“Publicity and the de-legitimation of lynching”
Lynching in the United States was once a violent public ritual that was widely praised and implicitly justified in public, but by the late 1920s lynching was universally portrayed as an abhorrent and deeply shameful act. How did the lynching come to be seen for the atrocity that it is? How does the public reception of violence change from applause to opprobrium?
Read more...Political scientists that who study violence seek to explain its occurrence, the forms it takes, and its political consequences. While research about violence spans many disciplines and encompasses questions ranging from war to policing and incarceration, and from organized crime to riots and pogroms, types of violence often are treated separately. All of these disparate forms of violence share a key trait: they are subjected to societal evaluations as either acceptable or unacceptable. Max Weber defined politics as contestation over the state as the "sole source of the 'right' to use violence." But how is the "right" to violence determined? The question of how violence becomes legitimate or illegitimate is one of the most fundamental questions in politics, yet it is little understood. Literature on violence addresses this the question only in passing. Research on communications and public opinion examines questions of public legitimacy, but rarely addresses evaluations of violence. And finally, international relations theories of norms and norm transformation provide insight on how legitimation takes place, but have not yet been applied to violence per se. This book places the legitimation and de-legitimation of violence squarely at the center of a new research agenda. After laying out the scope of this new problem, I propose a theory of `publicity shocks' to explain how non-state violence becomes publicly unacceptable. I argue that between the late 19th century and the eve of Second World War, the expanding geographic reach of publicity about lynching---due to revolutions in transportation and communication---and growing inclusion of African American voices in public debate brought about a dramatic reversal in public support for lynching. To test this argument, I compile and analyze new data on press coverage of lynching in over eight million newspaper issues from 1880 to 1940, railroad and telegraph networks, and campaigns of anti-lynching activists.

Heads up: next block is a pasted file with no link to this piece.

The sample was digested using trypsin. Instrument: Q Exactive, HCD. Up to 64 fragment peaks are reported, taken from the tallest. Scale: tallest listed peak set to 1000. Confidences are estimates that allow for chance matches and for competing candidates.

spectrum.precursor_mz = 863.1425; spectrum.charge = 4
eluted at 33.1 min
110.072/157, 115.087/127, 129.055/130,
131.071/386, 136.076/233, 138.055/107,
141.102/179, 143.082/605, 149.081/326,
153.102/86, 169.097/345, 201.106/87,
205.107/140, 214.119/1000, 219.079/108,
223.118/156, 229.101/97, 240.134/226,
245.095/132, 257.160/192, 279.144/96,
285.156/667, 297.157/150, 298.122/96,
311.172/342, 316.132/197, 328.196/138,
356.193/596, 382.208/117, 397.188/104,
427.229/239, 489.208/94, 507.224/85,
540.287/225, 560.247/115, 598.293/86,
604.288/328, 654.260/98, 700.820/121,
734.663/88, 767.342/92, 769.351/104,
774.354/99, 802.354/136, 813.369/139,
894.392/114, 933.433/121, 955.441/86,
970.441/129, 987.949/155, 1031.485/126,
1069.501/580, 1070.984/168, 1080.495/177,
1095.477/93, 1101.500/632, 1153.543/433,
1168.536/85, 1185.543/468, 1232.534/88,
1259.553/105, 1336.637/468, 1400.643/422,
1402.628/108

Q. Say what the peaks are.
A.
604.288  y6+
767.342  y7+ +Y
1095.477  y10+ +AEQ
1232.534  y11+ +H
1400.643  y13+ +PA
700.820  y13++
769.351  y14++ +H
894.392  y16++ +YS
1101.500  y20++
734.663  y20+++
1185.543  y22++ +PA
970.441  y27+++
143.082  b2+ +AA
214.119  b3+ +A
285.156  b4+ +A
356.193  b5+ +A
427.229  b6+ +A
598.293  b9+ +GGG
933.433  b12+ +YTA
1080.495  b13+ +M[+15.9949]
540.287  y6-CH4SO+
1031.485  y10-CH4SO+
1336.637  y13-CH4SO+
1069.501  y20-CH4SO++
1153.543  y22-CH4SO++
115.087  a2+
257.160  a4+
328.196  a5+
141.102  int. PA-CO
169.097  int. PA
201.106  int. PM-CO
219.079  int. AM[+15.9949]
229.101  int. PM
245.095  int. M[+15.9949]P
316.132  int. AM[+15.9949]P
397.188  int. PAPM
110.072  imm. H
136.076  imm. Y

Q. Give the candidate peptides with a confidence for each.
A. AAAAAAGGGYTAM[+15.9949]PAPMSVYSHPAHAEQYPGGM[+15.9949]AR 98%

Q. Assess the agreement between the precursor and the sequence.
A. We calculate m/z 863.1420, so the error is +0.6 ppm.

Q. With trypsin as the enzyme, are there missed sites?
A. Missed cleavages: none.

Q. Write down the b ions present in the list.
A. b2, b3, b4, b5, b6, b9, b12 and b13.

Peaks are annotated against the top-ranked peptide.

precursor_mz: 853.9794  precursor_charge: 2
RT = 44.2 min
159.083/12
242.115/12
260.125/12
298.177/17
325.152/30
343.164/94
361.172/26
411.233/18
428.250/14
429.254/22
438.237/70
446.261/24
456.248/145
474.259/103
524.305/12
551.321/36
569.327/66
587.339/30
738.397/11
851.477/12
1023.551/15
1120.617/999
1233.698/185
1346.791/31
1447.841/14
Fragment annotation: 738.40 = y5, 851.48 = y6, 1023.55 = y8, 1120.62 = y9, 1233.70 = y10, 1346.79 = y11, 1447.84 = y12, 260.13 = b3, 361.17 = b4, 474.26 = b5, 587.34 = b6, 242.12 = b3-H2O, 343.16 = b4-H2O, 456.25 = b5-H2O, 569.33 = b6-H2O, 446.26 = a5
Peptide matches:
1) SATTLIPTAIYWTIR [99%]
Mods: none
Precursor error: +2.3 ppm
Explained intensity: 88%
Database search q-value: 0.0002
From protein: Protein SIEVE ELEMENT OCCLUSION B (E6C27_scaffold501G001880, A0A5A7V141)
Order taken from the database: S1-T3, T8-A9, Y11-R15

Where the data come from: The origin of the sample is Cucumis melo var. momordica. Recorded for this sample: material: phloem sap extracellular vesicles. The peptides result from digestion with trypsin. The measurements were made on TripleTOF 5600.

“‘Judge Lynch’ in the Court of Public Opinion: Publicity and De-legitimation of Lynching,” (Forthcoming, American Poliical Science Review))
AbstractHow does violence become publicly unacceptable? I address this question in the context of lynching in United States. Between 1880 and the 1930s, public discourse about lynching moved from open or tacit endorsement to widespread condemnation. I argue this occurred because of increasing publicity for lynchings. While locals justified nearby lynchings, publicity exposed lynching to distant, un-supportive audiences and allowed African Americans to safely articulate counter-narratives and condemnations. I test this argument using data on lynchings, rail networks, and newspaper coverage of lynchings in millions of issues across thousands of newspapers. I find that lynchings in counties with greater access to publicity (via rail networks) saw more and geographically dispersed coverage, that distant coverage was more critical, and that increased risk of media exposure may have reduced the incidence of lynching. I discuss how publicity could be a mechanism for strengthening or weakening justifications of violence in other contexts.
“Do parties matter for ethnic violence? Evidence from India,” (Volume 11, Issue 3, Quarterly Journal of Political Science)
AbstractEthnic-group conflict is among the most serious threats facing young democracies. In this paper, we investigate whether the partisanship of incumbent politicians affects the incidence and severity of local ethnic violence. We theorize that incumbents from multiethnic parties with long-standing attachments to victimized minority groups face uniquely strong incentives to quell ethnic unrest. To test our argument, we use a novel application of the regression-discontinuity design and show that as-if random victory by candidates representing India's Congress party in close state assembly elections between 1962 and 2000 reduced Hindu-Muslim rioting. The effects are large. Simulations suggest that had Congress lost all close elections in this period, India would have experienced 10 percent more riots. Additional analyses corroborate the mechanisms underlying our theory. Our findings shed new light on parties' connection to ethnic conflict, the relevance of party labels in developing states, and the puzzle of democratic consolidation in ethnically-divided societies.
“Does Electing Islamists Increase Religious Violence and Intolerance?” (R&R)
With Nicholas Kuipers and Gareth Nellis